About Naila Kabeer

Naila Kabeer is Professor of Development Studies at the School of Oriental and African Studies, London. She has been engaged in teaching, researching and policy advocacy in the field of gender and development for over 25 years. She is the author of Reversed Realities: gender hierarchies in development thought (Verso, 1994) and The Power to Choose: Bangladeshi women and labour market decisions in London and Dhaka (Verso, 2000).

Articles by Naila Kabeer

This week's guest editors

Grief and rage in India: making violence against women history?

There was uproar in India at the brutal gang rape of a 23 year old student on her way home from the cinema. Can we harness the international attention to this case to demand that the world's leaders commit themselves to a policy of zero tolerance of violence against women in the post-Millennium Development Goals agenda?

The decline in 'missing women' in Bangladesh

Alarm about the declining ratio of girls to boys in the Indian population, evidence of a particularly lethal form of gender discrimination, has overshadowed the more positive trend that is emerging in neighbouring Bangladesh where the ‘aversion to daughters’ seems to be weakening

Marriage, motherhood and masculinity in the global economy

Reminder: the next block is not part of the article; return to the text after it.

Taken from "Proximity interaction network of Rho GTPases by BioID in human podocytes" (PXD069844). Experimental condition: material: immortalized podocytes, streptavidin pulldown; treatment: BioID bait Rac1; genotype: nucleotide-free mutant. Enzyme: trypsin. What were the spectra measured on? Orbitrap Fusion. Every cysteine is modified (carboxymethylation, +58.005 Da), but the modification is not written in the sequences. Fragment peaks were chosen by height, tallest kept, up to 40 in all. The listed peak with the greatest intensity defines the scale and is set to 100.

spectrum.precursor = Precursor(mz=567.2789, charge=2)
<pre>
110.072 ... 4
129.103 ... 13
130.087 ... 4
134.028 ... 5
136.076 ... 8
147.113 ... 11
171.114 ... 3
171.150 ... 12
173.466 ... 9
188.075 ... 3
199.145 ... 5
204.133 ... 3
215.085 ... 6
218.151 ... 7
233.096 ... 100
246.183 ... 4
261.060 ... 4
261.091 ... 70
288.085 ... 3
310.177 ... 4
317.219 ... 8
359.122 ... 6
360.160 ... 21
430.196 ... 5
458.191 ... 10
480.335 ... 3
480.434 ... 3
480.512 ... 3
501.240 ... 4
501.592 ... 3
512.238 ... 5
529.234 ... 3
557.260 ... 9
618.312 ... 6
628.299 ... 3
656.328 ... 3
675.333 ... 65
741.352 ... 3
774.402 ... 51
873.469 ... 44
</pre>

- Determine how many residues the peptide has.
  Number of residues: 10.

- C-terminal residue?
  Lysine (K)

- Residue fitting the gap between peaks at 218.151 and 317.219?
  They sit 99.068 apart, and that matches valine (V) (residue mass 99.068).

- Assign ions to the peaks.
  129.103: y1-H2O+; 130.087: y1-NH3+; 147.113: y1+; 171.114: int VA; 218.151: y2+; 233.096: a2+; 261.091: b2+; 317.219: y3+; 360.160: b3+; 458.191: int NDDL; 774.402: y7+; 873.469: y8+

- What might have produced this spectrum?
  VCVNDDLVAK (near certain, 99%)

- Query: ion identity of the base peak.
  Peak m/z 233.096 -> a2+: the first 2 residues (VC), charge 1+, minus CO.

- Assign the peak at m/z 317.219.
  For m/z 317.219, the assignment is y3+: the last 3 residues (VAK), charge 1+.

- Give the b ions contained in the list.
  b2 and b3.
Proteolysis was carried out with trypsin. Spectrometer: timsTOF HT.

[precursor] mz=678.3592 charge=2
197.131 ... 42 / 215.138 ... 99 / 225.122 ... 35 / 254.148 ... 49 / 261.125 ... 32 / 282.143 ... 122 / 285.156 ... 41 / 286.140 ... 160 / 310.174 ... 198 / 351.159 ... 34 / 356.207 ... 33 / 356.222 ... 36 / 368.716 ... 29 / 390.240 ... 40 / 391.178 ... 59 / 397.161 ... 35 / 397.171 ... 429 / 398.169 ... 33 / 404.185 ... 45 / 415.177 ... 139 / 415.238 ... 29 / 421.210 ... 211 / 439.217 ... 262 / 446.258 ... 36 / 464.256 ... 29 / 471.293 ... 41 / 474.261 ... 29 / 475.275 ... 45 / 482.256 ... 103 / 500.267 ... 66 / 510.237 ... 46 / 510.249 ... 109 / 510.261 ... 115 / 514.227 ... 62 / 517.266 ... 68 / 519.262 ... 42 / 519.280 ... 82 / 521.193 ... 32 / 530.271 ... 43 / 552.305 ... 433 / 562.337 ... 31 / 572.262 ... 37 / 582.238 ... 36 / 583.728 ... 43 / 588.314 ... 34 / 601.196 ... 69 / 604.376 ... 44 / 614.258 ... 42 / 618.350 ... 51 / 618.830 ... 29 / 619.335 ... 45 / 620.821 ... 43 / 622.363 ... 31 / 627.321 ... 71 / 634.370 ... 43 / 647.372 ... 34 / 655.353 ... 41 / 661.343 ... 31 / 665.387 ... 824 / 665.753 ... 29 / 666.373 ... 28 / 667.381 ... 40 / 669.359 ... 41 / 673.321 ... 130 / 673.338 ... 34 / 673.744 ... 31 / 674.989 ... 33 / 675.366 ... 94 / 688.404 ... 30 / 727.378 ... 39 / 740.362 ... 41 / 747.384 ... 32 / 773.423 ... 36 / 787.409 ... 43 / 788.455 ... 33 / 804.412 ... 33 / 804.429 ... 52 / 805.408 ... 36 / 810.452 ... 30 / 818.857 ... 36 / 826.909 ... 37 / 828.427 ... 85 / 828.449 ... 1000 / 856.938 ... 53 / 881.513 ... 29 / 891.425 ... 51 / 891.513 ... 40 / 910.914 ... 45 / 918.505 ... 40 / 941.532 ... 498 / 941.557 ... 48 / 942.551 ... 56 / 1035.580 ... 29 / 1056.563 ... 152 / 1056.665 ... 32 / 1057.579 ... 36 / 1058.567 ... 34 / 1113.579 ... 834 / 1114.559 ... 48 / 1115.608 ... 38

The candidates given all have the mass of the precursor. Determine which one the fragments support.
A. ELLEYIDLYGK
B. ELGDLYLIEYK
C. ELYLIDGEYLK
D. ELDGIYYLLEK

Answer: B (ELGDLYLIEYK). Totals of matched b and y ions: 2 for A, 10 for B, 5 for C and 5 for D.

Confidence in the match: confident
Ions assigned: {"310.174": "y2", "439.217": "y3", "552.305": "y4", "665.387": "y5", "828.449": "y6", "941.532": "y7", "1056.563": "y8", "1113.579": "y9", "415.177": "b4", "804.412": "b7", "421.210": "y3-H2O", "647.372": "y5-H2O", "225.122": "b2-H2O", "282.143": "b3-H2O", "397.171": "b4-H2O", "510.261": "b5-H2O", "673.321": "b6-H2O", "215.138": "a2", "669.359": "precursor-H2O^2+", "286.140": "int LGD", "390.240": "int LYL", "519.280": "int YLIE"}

The processes of globalisation sweeping across the world today are being driven by neo-liberal ideologies which celebrate untrammelled market forces, the free movement of capital and the sovereignty of the citizen-consumer. Labour remains subject to many more restrictions than capital, but it too has become a global resource. As governments are increasingly forced to pursue competitive advantage in the global economy through the construction of flexible labour markets, in which workers can be hired and fired with impunity, women have emerged as the flexible labour force par excellence.

The cost of good intentions: 'solidarity' in Bangladesh

How can the lives and conditions of women garment workers in Bangladesh be improved? Naila Kabeer questions whether the workers themselves benefit from the campaigning approach of Anita Roddick and the National Labor Committee.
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